Background Case reports have suggested that the use of statins may be associated with an increase in the risk of interstitial lung disease (ILD).
Methods Within a large cohort of users of respiratory medications identified in the Quebec health administrative databases during 1990–2005, we carried out a nested case–control analysis of the relationship between statins and the risk of ILD as defined by specialist visits or hospitalisations.
Results The cohort included over 1.4 million patients, of which 6665 possible or probable cases of ILD were identified during follow-up. These were compared with 26 660 controls matched for age, gender and calendar time. After adjustment for confounders and comorbid conditions, there was no association between current use of statins and risk of ILD (adjusted OR 0.99, 95% CI 0.91 to 1.08). The results were similar when any use of statins within the previous 1 or 2 years was considered or when the analysis was limited to more definite cases.
Conclusions This large cohort study did not find an association between statin use and the incidence of ILD.
- Drug reactions
- Interstitial Fibrosis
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What is the key question?
Are statins associated with an increased risk of interstitial lung disease?
What is the bottom line?
In a large population-based cohort, no association was seen between use of statins and risk of interstitial lung disease.
Why read on?
To see why our results differ from previous and recent reports of an association between exposure to statins and interstitial lung abnormalities.
Statins, or inhibitors of HMG-CoA reductase, are widely used and have been shown to prevent cardiovascular morbidity and mortality in patients with known risk factors.1–4 According to the Agency for Healthcare Research and Quality, over $19.7 billion dollars were spent on statins in the US outpatient population from 2000 to 2005, and over 29.7 million people are taking statins in the USA.5 In Canada it is estimated that over 12 million prescriptions for statins are dispensed every year, making statins the most prescribed drug in the country.6 ,7 Certain adverse effects are well-known, and it is recommended that patients be monitored for signs of myopathy and liver dysfunction and preventive measures have been proposed.8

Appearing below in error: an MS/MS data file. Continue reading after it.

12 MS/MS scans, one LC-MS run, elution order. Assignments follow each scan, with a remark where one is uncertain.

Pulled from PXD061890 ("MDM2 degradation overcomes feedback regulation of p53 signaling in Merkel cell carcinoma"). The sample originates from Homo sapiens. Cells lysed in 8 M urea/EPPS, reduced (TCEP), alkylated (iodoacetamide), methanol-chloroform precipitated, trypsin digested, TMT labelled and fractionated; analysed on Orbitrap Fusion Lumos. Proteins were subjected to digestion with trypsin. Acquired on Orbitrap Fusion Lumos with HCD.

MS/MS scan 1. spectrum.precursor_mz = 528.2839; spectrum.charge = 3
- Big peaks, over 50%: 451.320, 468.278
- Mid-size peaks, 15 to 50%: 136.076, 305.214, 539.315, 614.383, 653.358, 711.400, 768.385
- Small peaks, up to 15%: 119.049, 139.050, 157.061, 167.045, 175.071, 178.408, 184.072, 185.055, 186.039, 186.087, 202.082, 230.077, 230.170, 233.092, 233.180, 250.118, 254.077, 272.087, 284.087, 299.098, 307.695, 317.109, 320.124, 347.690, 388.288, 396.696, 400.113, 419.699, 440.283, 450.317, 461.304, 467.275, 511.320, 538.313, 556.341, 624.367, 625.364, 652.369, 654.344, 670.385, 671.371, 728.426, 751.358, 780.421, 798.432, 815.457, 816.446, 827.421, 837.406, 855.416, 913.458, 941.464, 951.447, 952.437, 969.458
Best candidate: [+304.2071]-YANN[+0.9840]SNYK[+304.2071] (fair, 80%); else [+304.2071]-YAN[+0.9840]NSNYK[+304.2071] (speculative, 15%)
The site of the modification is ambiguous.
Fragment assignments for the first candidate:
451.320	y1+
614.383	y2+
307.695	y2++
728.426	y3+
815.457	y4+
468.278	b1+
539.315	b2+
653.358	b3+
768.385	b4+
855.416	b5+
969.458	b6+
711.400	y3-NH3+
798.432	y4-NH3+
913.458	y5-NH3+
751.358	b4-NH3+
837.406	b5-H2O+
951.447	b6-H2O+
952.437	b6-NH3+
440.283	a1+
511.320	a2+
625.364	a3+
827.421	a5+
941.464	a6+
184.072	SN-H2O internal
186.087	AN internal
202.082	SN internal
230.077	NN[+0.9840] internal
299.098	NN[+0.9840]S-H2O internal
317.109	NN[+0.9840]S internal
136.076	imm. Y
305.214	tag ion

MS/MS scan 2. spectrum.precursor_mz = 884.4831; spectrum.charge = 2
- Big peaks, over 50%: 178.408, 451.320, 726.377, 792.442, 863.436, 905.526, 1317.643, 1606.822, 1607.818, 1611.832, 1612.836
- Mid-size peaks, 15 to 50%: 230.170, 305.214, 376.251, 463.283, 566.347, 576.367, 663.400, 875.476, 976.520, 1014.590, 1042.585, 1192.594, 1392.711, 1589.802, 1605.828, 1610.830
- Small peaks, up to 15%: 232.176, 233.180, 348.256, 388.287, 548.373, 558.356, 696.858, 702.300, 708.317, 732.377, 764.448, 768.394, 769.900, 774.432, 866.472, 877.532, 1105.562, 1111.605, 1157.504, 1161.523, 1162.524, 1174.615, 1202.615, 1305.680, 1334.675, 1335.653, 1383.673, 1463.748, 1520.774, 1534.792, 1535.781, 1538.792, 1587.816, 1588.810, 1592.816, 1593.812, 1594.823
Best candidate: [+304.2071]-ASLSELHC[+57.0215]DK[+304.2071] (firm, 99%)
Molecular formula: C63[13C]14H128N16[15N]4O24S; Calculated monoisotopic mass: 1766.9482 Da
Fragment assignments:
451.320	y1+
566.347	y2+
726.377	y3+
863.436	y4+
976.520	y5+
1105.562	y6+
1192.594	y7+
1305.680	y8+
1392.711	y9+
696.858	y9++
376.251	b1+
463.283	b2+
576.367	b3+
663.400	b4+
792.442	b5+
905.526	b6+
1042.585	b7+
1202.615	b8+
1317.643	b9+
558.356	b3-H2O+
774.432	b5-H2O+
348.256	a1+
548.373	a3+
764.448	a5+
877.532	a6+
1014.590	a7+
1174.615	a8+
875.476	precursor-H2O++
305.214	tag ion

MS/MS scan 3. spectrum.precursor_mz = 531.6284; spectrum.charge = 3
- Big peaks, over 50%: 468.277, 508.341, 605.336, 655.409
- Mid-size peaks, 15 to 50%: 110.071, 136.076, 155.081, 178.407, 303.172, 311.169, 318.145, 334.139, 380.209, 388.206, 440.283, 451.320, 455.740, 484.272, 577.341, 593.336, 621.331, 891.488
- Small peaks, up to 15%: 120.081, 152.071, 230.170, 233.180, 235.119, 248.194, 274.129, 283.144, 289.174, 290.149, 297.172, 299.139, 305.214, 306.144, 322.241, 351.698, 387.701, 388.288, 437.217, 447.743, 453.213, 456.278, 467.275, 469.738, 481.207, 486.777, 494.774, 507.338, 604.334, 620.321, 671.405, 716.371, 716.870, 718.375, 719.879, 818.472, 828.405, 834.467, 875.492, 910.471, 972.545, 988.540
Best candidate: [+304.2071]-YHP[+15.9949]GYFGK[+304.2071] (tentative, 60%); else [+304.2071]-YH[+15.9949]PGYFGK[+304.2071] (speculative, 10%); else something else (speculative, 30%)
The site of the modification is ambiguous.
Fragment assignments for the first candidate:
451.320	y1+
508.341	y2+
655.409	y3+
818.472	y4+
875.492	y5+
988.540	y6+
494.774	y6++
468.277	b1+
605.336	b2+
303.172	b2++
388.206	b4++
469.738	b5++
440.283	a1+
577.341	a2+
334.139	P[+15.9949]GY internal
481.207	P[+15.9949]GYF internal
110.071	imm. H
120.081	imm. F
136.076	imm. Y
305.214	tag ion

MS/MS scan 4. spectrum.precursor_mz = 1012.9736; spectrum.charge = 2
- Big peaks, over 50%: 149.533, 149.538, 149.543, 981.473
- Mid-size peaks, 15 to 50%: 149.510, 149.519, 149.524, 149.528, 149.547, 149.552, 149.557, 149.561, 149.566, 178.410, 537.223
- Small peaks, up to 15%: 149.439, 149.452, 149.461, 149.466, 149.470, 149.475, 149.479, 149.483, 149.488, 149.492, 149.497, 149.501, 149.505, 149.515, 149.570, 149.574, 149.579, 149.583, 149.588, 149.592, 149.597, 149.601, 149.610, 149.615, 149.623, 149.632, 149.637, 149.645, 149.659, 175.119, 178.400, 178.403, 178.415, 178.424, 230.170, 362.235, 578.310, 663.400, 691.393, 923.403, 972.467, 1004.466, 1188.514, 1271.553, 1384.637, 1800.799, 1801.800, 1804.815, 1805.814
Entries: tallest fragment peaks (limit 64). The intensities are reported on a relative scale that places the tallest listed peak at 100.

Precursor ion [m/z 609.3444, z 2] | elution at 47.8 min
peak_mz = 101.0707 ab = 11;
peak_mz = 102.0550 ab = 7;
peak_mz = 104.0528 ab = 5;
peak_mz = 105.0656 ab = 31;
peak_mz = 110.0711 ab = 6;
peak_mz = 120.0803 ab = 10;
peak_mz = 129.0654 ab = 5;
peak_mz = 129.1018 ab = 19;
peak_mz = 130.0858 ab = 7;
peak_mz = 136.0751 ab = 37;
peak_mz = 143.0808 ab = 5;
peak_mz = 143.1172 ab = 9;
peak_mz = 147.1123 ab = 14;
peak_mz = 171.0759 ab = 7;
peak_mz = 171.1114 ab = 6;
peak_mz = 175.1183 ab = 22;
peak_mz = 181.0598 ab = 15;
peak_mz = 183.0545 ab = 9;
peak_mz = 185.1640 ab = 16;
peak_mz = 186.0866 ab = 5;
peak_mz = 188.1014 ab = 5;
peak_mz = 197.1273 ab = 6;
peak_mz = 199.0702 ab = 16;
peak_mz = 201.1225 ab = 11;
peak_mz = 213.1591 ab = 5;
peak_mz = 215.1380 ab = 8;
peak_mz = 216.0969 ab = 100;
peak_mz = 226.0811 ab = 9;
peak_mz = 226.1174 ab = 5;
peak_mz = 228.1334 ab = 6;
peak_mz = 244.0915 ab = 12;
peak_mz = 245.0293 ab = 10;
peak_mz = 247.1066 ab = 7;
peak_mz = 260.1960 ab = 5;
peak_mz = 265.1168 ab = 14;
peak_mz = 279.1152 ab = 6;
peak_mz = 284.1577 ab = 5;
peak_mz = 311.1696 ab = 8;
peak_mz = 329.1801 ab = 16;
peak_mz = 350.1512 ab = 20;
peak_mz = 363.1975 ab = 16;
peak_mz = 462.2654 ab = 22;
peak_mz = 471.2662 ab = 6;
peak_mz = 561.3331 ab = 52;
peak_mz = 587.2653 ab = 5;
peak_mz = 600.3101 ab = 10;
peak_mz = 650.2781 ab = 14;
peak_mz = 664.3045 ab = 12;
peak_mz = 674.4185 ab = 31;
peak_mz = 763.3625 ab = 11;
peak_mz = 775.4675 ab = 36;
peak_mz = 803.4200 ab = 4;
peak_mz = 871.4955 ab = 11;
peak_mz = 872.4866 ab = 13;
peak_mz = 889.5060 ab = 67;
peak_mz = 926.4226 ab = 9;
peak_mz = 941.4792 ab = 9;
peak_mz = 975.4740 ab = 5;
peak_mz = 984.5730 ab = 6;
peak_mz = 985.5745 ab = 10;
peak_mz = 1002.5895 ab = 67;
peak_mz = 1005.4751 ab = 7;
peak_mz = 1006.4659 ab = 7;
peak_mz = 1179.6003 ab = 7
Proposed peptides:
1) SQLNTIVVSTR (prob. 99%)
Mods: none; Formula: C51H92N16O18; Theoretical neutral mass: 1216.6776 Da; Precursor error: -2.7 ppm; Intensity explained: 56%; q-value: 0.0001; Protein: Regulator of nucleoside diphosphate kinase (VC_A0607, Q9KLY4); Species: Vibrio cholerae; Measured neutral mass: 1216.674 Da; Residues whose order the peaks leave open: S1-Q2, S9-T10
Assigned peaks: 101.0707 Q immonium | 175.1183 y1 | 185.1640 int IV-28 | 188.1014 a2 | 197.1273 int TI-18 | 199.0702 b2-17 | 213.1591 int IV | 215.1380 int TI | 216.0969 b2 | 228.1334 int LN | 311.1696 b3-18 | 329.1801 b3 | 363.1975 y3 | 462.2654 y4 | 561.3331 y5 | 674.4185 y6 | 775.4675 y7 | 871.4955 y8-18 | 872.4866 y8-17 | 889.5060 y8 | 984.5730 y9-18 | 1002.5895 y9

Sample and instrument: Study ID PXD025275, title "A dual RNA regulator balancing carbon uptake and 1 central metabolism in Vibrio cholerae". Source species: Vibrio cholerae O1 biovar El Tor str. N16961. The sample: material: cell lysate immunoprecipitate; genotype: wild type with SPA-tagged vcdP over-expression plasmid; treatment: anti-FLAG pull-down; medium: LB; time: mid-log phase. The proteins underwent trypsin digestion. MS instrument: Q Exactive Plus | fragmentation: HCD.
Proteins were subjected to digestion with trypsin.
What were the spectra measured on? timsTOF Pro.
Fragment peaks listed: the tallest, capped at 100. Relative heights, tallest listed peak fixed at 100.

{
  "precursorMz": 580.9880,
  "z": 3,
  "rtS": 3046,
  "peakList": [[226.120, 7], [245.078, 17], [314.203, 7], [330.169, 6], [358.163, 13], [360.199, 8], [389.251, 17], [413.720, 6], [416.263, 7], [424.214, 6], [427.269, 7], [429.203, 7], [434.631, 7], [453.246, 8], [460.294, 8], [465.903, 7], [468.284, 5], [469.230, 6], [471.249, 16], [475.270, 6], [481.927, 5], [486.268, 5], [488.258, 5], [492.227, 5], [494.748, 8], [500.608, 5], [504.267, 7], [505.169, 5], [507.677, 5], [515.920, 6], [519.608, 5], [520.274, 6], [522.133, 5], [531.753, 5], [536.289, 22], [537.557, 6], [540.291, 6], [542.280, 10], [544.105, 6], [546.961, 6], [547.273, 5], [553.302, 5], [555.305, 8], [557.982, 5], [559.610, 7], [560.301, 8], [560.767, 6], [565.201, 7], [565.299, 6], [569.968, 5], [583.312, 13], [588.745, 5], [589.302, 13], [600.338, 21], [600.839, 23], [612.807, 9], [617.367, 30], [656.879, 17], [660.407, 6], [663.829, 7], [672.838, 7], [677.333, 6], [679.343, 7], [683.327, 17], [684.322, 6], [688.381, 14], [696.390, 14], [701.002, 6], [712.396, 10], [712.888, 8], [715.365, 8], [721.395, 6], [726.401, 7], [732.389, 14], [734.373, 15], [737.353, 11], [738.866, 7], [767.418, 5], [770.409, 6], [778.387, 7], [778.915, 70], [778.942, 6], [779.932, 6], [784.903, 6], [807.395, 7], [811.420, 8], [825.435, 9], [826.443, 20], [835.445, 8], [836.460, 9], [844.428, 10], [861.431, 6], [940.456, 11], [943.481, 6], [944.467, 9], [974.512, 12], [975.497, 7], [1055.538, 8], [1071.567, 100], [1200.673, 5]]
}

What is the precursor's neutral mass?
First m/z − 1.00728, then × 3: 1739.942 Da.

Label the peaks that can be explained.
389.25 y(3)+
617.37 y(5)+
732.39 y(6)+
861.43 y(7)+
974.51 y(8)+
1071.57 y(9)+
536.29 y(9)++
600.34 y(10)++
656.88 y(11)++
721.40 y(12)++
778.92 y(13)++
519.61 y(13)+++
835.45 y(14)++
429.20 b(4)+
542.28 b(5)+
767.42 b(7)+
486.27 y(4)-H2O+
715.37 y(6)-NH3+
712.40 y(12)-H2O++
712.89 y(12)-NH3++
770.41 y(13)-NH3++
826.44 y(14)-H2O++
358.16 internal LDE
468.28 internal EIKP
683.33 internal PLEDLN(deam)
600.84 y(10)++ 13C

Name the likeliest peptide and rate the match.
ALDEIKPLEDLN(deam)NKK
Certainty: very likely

Statin-induced interstitial lung disease (ILD), however, is a lesser known complication but, as the number of patients taking statins increases, awareness of this potentially severe complication is increasing. More than 100 different diseases can lead to ILD, many leading to irreversible fibrosis.9
Idiopathic pulmonary fibrosis, a severe form of ILD, has an incidence of 4000 new cases per year in England with a 5-year survival rate of 43%.10 In the USA the prevalence of ILDs ranges from 14 to 42.7 per 100 000 and the 5-year death rate is as high as 80%.11 The disease is more prevalent in patients with ischaemic heart disease, who are also more likely to receive statins.12
Although most patients with an ILD also have other comorbidities, most of them die of their lung disease.13 Identifying ILDs with a clinical course that can be altered by withdrawing the offending agent is thus important.
A systematic search in PubMed was performed using the keywords ‘statin and lung’ and ‘statin and interstitial lung disease’, and English and French articles published from 1980 to 2010 were retrieved. Abstracts and relevant articles were reviewed. All case reports, case series and systematic reviews were included. In 1991, a case series of two patients with lovastatin-induced lupus was reported, one of whom developed interstitial changes on the chest x-ray.14 The first case of ILD without systemic manifestations of lupus was reported in 1996.15 In 1999 a case series presented 10 patients considered to have hypersensitivity reactions to statins.16 All 10 patients improved with cessation of statins, but initiation of other treatments was not described. In 2002 a case of fibrotic non-specific interstitial pneumonia (NSIP) was reported in a 51-year-old man taking pravastatin who presented with a dry cough and mild peripheral eosinophilia.17 An open lung biopsy confirmed the diagnosis of fibrotic NSIP, with heterogeneous intralysosomal lamellar inclusions in the cytoplasm of the pneumocytes, suggesting a phospholipid storage disease reminiscent of amiodarone pulmonary toxicity. The patient's symptoms and CT scan improved with statin discontinuation and a course of corticosteroids. Reintroduction of pravastatin a month after the patient's first admission led to dyspnoea and new infiltrates and resolved upon stopping the pravastatin. In 2007, Walker and colleagues reported a series of six patients on statins, taking no other ILD-causing drugs and with no other systemic disease, who presented with dry cough.18 Imaging revealed ILD. Three patients improved after withdrawal of the statin.
The most recent published systematic literature review on ILD and statins looked at 14 reports retrieved after a PubMed search for articles published from 1987 to September 2007.9 In that article, the authors reviewed statin-associated cases of ILD reported to the US Food and Drug Administration (FDA). A total of 162 cases were reported, associated with lovastatin, simvastatin, pravastatin, atrovastatin, fluvastatin, rosuvastatin and cerivastatin. Rosuvastatin had the lowest ratio of adverse events related to ILD reports and simvastatin had the highest. Based on information gathered through the FDA database, the authors concluded that 1–40 adverse events of 10 000 reports of statin-associated adverse events was an ILD.
We felt it was worthwhile to examine the frequency of statin-induced ILD in a general population of patients and to estimate the strength of this association.